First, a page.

MSNBC’s Rachel Maddow had some poignant words the other day for the zombie tribe of war pundits:
“If you’re an architect or a conspirator or one of the primary actors in the Iraq War–in arguably the grandest and most craven foreign policy disaster in American history–your opinion is no longer required on matters of war and peace. Please enjoy painting portraits of dogs or something. Painting portraits of yourself in the bathroom, trying to get clean. Please enjoy the loving comfort of your family and loved ones, and your god. But we as a country never ever need to hear from you about war, ever again. You can go now.”
Here’s Socrates in Plato’s Gorgias:
SOCRATES: Well, then, if you and I, Callicles, were intending to set about some public business, and were advising one another to undertake buildings, such as walls, docks or temples of the largest size, ought we not to examine ourselves, first, as to whether we know or do not know the art of building, and who taught us?—would not that be necessary, Callicles?
SOCRATES: In the second place, we should have to consider whether we had ever constructed any private house, either of our own or for our friends, and whether this building of ours was a success or not; and if upon consideration we found that we had had good and eminent masters, and had been successful in constructing many fine buildings, not only with their assistance, but without them, by our own unaided skill—in that case prudence would not dissuade us from proceeding to the construction of public works. But if we had no master to show, and only a number of worthless buildings or none at all, then, surely, it would be ridiculous in us to attempt public works, or to advise one another to undertake them. Is not this true?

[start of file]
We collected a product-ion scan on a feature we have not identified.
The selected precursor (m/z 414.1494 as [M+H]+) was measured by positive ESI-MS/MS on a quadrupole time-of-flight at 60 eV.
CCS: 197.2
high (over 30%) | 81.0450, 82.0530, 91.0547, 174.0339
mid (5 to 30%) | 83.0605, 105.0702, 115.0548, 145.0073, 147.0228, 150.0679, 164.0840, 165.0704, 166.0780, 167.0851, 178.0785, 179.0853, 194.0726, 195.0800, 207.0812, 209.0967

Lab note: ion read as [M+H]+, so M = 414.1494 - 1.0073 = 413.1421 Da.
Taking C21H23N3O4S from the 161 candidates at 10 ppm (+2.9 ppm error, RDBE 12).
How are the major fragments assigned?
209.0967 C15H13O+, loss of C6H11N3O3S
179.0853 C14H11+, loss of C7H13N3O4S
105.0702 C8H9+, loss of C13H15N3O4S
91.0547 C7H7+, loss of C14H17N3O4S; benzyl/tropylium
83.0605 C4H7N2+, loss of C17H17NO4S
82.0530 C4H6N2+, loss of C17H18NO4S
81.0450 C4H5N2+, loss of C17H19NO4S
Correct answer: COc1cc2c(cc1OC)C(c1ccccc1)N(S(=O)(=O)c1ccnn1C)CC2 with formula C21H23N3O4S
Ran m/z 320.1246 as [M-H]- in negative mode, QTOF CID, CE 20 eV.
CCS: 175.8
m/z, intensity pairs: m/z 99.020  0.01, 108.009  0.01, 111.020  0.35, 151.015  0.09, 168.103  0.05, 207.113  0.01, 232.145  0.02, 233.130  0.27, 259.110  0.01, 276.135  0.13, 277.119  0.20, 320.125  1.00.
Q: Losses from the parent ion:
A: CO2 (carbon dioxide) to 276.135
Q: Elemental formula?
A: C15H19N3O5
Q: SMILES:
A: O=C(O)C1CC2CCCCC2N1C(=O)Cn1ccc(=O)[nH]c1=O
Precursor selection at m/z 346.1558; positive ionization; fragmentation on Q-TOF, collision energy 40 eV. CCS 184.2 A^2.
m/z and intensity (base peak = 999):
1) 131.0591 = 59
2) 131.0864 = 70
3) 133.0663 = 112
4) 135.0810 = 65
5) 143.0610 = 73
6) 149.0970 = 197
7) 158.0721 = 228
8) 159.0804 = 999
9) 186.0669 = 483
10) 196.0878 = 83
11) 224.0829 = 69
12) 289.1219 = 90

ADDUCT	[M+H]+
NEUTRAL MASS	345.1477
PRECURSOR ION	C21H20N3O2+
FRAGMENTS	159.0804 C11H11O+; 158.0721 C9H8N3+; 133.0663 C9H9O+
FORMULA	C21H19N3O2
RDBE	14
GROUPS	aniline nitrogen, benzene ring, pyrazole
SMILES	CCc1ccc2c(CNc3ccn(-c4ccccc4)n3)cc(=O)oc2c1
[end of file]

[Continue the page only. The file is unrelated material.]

SOCRATES: And does not the same hold in all other cases? If you and I were physicians, and were advising one another that we were competent to practise as state-physicians, should I not ask about you, and would you not ask about me, Well, but how about Socrates himself, has he good health? and was any one else ever known to be cured by him, whether slave or freeman? And I should make the same enquiries about you. And if we arrived at the conclusion that no one, whether citizen or stranger, man or woman, had ever been any the better for the medical skill of either of us, then, by Heaven, Callicles, what an absurdity to think that we or any human being should be so silly as to set up as state-physicians and advise others like ourselves to do the same, without having first practised in private, whether successfully or not, and acquired experience of the art! Is not this, as they say, to begin with the big jar when you are learning the potter’s art; which is a foolish thing?
Should be so damn obvious. But it isn’t.